"The Braun Family," an unlikely hit comedy by the German public broadcaster ZDF, took home an International Emmy award for the best short form mini-series after the awards were presented on Monday evening in New York.
The series tells the unusual story of two neo-Nazis who are suddenly faced with the odd situation of having a new roommate: a six-year old black girl who is said to have been the result of a one-night stand that one of the men had years earlier. After her mother is deported to Eritrea, the child's father needs to find ways to cope with the new responsibility.
"One has to fight neo-Nazis wherever one can," the series producer, Beatrice Kramm, told the DPA news agency after the win. The series, she said, can reach more people with humor, though it faced the challenge of presenting complex characters in a series of five or six minute-long sketches.
"I'm especially excited that this miniseries has been recognized by such an internationally acclaimed body, as it so bravely and unconventionally takes on the subject of right-wing extremism," said ZDF Program Director Norbert Himmler after learning of the award.
11 winners from eight countries
"The Braun Family" was one of just two nominations from Germany in 2017. Actress Sonja Gerhardt was nominated for best actress for her role in the mini-series, "Ku-damm 56." The award, however, went to Anna Friel for her role as Sergeant Marcella Backland in the British series "Marcella."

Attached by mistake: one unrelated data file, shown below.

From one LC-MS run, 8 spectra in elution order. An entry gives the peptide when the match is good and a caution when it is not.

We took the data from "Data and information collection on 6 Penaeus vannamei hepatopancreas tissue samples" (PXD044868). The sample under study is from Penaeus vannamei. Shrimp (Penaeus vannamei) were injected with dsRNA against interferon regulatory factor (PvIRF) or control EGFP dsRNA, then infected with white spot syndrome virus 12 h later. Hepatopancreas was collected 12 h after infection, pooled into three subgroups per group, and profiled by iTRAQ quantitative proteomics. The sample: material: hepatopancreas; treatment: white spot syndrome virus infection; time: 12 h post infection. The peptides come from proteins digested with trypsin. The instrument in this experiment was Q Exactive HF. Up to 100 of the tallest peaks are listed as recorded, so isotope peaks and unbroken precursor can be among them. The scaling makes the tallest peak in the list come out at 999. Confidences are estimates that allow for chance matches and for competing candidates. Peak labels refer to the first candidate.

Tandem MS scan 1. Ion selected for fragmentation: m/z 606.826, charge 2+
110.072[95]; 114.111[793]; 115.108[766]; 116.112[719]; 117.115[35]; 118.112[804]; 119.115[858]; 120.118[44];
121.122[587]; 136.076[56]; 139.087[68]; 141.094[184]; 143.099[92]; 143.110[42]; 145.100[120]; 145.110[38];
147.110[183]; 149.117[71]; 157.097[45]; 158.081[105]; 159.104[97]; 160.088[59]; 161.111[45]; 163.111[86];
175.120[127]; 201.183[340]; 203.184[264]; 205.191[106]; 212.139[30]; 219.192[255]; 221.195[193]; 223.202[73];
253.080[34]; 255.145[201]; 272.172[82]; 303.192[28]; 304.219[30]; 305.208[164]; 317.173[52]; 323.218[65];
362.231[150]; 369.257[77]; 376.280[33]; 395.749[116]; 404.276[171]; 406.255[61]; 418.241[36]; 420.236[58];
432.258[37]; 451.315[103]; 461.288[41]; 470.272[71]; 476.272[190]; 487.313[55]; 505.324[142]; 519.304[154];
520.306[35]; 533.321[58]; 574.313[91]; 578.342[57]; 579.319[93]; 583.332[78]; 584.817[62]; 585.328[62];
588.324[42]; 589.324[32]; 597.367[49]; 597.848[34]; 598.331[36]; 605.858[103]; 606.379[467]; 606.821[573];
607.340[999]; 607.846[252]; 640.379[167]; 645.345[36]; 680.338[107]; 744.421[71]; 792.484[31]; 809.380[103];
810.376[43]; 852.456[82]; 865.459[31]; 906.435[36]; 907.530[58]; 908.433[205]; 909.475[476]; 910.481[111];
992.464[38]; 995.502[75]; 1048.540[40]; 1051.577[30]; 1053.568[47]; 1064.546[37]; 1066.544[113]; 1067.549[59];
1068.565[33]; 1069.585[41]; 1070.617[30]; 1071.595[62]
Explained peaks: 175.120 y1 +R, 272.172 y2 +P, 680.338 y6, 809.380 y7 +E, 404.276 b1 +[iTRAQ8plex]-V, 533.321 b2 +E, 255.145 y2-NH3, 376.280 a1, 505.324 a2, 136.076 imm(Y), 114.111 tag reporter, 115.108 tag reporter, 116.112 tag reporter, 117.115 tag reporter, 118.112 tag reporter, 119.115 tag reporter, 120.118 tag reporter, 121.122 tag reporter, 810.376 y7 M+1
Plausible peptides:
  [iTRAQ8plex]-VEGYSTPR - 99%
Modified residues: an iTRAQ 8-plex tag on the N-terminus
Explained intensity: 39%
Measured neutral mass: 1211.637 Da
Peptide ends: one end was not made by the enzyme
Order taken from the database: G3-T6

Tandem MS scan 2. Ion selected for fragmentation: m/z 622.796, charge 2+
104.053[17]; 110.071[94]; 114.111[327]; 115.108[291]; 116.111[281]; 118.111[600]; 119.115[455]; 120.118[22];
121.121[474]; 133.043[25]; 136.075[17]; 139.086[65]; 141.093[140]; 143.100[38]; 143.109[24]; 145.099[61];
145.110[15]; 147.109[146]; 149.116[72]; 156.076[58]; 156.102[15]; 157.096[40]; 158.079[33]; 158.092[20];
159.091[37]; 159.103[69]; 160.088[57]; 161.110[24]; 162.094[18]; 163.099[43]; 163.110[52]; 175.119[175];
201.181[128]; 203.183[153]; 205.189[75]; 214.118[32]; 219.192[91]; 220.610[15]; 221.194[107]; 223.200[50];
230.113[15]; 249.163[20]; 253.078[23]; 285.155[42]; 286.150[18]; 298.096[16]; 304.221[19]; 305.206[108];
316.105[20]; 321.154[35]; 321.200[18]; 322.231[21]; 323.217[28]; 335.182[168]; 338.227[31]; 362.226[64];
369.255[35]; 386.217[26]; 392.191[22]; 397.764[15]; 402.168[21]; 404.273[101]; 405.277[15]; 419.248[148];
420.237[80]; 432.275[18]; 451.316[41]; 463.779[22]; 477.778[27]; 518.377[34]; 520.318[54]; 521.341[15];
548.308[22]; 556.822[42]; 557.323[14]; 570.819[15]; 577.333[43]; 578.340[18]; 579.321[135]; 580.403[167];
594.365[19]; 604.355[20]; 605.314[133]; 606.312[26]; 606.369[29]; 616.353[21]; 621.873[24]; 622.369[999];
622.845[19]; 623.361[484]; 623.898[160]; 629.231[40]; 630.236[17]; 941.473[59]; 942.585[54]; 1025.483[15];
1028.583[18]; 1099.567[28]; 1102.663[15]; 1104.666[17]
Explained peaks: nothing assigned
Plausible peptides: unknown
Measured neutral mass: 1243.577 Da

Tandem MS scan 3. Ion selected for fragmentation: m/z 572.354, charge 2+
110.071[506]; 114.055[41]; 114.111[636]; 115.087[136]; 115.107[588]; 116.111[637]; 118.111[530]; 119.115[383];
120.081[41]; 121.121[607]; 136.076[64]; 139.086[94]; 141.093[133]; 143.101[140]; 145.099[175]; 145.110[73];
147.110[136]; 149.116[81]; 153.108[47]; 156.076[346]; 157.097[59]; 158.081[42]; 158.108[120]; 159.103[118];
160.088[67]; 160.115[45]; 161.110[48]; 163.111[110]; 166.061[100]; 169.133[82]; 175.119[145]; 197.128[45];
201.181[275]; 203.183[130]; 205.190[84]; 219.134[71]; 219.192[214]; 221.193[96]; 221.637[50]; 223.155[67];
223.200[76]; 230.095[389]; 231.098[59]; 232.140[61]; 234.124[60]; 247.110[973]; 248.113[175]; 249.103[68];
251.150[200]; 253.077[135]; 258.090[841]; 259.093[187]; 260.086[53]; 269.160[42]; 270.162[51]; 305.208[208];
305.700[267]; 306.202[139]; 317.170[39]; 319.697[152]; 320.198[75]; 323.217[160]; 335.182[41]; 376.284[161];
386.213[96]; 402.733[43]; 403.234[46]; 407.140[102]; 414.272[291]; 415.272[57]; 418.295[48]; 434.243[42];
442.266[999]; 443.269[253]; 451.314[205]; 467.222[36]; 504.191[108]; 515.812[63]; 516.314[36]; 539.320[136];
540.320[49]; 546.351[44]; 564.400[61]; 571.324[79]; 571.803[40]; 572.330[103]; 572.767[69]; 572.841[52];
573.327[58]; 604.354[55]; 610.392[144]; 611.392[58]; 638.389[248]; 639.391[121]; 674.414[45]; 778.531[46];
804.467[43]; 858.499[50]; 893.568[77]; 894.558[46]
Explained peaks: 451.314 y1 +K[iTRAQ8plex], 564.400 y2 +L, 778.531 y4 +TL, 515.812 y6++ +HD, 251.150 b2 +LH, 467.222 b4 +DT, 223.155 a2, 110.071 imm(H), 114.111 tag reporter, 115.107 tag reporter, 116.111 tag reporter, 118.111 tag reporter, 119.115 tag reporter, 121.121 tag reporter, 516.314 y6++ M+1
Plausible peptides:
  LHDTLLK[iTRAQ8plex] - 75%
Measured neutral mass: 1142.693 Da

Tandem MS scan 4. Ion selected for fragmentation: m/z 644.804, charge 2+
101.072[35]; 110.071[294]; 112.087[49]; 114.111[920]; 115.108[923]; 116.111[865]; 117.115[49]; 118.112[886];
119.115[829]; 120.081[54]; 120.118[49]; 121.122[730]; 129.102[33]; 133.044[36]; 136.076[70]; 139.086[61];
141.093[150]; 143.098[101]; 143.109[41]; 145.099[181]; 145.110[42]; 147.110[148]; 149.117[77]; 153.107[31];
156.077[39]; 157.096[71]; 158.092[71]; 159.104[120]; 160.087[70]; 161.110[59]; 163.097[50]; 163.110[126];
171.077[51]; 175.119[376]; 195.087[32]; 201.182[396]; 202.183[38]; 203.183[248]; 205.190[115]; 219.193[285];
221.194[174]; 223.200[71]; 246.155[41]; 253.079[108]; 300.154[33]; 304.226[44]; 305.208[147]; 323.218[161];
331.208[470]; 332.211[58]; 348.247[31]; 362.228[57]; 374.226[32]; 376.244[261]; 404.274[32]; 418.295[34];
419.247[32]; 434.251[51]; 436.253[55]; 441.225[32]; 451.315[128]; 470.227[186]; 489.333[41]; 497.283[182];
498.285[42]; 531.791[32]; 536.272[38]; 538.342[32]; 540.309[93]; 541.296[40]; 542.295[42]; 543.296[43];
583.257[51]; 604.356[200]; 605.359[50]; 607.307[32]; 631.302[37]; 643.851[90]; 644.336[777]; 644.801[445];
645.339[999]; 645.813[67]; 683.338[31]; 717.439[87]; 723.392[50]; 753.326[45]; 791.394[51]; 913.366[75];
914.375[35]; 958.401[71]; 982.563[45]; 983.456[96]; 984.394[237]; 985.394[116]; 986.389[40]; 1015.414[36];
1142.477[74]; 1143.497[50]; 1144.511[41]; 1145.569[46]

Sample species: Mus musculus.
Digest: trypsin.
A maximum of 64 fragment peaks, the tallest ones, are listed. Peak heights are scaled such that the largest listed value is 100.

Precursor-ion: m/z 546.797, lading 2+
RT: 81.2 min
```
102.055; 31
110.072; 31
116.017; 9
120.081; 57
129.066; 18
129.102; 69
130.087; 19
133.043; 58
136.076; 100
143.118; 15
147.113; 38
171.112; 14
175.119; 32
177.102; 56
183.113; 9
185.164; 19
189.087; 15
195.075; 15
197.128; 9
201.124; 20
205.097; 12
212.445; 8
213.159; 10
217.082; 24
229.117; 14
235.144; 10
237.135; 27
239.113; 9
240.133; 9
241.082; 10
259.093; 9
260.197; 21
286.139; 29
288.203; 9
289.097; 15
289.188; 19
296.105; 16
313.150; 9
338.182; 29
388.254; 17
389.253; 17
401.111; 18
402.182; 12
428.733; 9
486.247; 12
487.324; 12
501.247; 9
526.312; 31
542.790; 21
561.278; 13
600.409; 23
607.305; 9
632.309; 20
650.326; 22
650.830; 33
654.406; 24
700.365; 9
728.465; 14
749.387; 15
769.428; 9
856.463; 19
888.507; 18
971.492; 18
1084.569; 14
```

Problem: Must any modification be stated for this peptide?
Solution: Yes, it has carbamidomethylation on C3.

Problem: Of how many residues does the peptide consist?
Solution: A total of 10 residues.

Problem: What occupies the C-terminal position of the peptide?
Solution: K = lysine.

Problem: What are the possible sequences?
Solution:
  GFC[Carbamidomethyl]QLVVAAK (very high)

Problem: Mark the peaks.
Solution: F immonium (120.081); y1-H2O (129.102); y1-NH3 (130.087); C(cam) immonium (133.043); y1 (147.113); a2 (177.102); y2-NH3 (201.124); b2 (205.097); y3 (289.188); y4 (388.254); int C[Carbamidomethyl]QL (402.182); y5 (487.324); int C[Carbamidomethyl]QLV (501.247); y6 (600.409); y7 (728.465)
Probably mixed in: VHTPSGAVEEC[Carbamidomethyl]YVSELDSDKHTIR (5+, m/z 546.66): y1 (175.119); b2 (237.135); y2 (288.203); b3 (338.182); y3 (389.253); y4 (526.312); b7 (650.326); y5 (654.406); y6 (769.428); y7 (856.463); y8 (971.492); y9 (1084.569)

Kenneth Branagh likewise won Best Actor for his role as Swedish detective Kurt Wallander in the popular BBC drama series "Wallander." Series winners came from around the world: Canada's "Hip-Hop Evolution" took home the prize in the arts category, the UK won in comedy for "Alan Partridge's Scissored Isle," and Norway's "Mammon II" won for Best Drama.
Based on the widely-acclaimed television awards in the US, the Emmys; the International Emmys are presented by the International Academy of Television Arts & Sciences, representing more than 60 countries and 500 countries.
"The International Emmys are like the World Cup of TV," the evening's host, Iranian-American actor Maz Jobrani joked. "(L)ike the World Cup, a lot of Americans don't know it's happening."
ct/ (dpa, afp)